Has Carolina Panthers' relationship with Brian Burns become unrepairable?

Things are heating up ahead of his expected franchise tag...

Brian Burns
Brian Burns / Morgan Tencza-USA TODAY Sports

Has the fractured relationship between the Carolina Panthers and star edge rusher Brian Burns become unrepairable?

It's no secret that the previous regime handled Brian Burns' contract extension abysmally. This was in keeping with their incompetent roster management and something the Carolina Panthers will be rebuilding for a long while yet. The questionable moves and poor management of star players became synonymous with the franchise, which new general manager Dan Morgan wants to improve as a matter of urgency.

Burns has yet to get the long-term deal his increasing influence deserves. He's one of the league's brightest young pass-rushers and has barely entered his prime at 25 years old. But the latest revelation from Josina Anderson of CBS Sports surrounding Carolina's decision to call off talks only raises further speculation about the player's future.

Carolina Panthers preparing for every eventuality with Brian Burns

Morgan was quick to point out during the NFL Scouting Combine that all options are on the table where Burns is concerned. According to Joe Person of The Athletic, those around the league believe this starts by slapping the franchise tag on him before this week's deadline. After that, it could be about rebuilding the relationship between the former first-round pick and the franchise.

"In speaking with agents, officials with other teams and other league sources at the combine, the sense is the Panthers will use the franchise tag on Burns before Tuesday’s 4 p.m. ET deadline for doing so. That’s neither new nor surprising. Applying the tag to Burns — at a cost of $24 million for linebackers — gives [Dan] Morgan and executive vice president of football operations Brandt Tilis a chance to try to rekindle the negotiations that stalled in September under the previous regime. Morgan, as Scott Fitterer’s assistant GM, was part of those contract talks that had Burns looking for a deal worth around $30 million annually."

Joe Person, The Athletic

Sounds good, in theory. Whether this once fruitful relationship has gone past the point of no return is the big question.

Burns can feel aggrieved by the treatment he's received by the Panthers. He stayed loyal and professional throughout training camp as others in similar positions around the league sat out and got paid. Those in power took advantage of his good intentions despite having no leverage whatsoever, resulting in the edge rusher playing with an added sense of hesitancy for fear of getting hurt.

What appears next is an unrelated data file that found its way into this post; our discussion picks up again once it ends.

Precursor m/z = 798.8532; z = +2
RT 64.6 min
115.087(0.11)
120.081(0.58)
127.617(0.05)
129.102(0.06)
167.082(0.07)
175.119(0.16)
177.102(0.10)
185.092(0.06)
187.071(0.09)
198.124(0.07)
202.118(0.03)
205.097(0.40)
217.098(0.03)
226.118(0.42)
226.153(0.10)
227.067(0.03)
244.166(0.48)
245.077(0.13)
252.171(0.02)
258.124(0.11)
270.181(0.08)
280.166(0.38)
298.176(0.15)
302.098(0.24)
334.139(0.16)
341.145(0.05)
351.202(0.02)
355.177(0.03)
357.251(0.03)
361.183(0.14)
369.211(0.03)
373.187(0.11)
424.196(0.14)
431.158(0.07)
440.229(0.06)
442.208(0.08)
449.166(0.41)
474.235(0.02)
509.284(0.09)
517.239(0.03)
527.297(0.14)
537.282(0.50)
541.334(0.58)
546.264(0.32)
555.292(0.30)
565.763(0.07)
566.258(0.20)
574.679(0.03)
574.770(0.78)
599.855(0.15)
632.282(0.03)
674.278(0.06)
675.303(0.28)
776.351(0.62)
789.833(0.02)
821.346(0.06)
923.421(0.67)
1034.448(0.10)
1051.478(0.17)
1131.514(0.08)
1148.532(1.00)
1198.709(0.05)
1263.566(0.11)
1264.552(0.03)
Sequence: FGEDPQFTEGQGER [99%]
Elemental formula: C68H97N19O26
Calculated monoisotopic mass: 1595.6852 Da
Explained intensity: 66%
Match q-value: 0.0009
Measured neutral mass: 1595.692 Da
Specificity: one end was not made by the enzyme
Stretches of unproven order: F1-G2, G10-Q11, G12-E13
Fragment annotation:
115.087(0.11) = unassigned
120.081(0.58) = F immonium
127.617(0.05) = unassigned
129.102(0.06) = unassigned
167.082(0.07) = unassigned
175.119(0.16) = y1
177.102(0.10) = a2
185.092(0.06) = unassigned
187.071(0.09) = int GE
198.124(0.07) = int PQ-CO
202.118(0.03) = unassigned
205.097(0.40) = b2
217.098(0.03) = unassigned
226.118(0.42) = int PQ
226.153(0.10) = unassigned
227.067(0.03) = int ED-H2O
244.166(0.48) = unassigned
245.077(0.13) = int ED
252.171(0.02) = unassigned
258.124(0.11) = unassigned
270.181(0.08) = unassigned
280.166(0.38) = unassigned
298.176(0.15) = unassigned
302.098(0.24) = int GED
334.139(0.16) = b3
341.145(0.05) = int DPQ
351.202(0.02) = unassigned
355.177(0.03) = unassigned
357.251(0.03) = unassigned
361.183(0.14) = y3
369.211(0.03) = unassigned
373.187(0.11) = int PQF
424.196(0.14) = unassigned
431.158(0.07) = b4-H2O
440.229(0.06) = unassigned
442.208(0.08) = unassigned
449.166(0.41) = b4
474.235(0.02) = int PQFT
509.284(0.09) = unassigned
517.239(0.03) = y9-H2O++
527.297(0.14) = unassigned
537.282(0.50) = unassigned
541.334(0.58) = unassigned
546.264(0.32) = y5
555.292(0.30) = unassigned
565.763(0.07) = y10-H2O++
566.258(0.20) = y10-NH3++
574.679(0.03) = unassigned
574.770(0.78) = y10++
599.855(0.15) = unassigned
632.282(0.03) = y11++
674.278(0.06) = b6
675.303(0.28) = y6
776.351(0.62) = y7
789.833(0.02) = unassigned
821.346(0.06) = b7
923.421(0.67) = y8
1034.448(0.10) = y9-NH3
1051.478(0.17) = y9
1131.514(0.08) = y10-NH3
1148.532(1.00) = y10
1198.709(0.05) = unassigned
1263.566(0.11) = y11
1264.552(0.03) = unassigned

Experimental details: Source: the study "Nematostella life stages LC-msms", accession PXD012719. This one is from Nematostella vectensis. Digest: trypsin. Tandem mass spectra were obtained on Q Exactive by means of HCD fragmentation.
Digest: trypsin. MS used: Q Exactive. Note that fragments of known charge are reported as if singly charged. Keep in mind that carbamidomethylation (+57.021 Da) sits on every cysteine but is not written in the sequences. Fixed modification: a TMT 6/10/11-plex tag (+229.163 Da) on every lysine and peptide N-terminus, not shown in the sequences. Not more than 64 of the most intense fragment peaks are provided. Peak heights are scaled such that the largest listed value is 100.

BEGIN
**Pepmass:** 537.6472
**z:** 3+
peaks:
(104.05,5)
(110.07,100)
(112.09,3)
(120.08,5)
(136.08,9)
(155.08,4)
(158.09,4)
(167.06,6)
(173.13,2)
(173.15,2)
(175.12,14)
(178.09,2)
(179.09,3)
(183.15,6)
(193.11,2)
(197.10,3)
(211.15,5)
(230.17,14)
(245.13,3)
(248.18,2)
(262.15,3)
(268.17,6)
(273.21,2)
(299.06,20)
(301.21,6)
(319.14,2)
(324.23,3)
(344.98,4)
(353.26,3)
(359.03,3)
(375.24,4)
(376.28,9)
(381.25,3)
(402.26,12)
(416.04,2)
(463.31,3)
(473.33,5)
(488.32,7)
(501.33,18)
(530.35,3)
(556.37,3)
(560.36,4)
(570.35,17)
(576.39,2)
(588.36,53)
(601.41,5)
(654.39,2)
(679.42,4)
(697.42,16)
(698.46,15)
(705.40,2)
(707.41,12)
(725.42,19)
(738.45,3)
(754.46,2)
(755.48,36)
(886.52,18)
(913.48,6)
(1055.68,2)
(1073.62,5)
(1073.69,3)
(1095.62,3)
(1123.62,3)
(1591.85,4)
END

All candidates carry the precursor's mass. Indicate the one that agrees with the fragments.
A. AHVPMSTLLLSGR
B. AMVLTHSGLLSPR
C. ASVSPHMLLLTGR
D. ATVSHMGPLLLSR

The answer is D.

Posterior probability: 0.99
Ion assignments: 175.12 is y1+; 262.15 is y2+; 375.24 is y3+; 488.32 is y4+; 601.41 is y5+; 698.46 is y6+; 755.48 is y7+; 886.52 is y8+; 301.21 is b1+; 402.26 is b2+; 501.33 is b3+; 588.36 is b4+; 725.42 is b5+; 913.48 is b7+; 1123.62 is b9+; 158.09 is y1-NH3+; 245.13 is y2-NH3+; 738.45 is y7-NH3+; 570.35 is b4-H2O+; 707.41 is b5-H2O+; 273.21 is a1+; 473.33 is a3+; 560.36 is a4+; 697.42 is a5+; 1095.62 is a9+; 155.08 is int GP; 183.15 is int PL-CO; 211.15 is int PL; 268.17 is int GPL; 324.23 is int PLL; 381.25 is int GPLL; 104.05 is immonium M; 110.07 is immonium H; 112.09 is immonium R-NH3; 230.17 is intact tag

The franchise tag prevents Burns from speaking to other teams unless it's given a non-exclusive designation. Carolina could also begin seeking compensation via a tag-and-trade, although this won't be anything like what the Panthers have already turned down for the Florida State product before the last two deadlines.

This was a topic discussed further by Person, who claimed Burns' representatives know how much Carolina lacks from a pass-rushing standpoint and are attempting to use this to their advantage. Couple this with the two first-rounders and more they didn't accept from the Los Angeles Rams in 2022, and it's not hard to see why he's holding firm with his demands.

"[Brian] Burns held the upper hand leverage-wise last summer because he knew how much he was worth to the Panthers — i.e., the two first-round picks and one second-round pick Fitterer turned down from the Los Angeles Rams for Burns at the 2022 trade deadline. Burns’ side would seem to be negotiating from a position of strength again this year because of the Panthers’ situation at edge rusher behind Burns. The team’s next two experienced edge guys — Marquis Haynes and Yetur Gross-Matos — are free agents, and third-round pick DJ Johnson failed to record a sack as a rookie."

Joe Person, The Athletic

If the Panthers don't want to pay Burns the going rate, someone else will. A better situation could also take his game to heights not seen before. Something fans have been forced to endure with other established figures who left when there was plenty still left in their respective tanks.

Burns and his family have a close connection to the organization that dates back to when his brother Stanley McClover played for the upstart Panthers. But at the end of the day, this is business.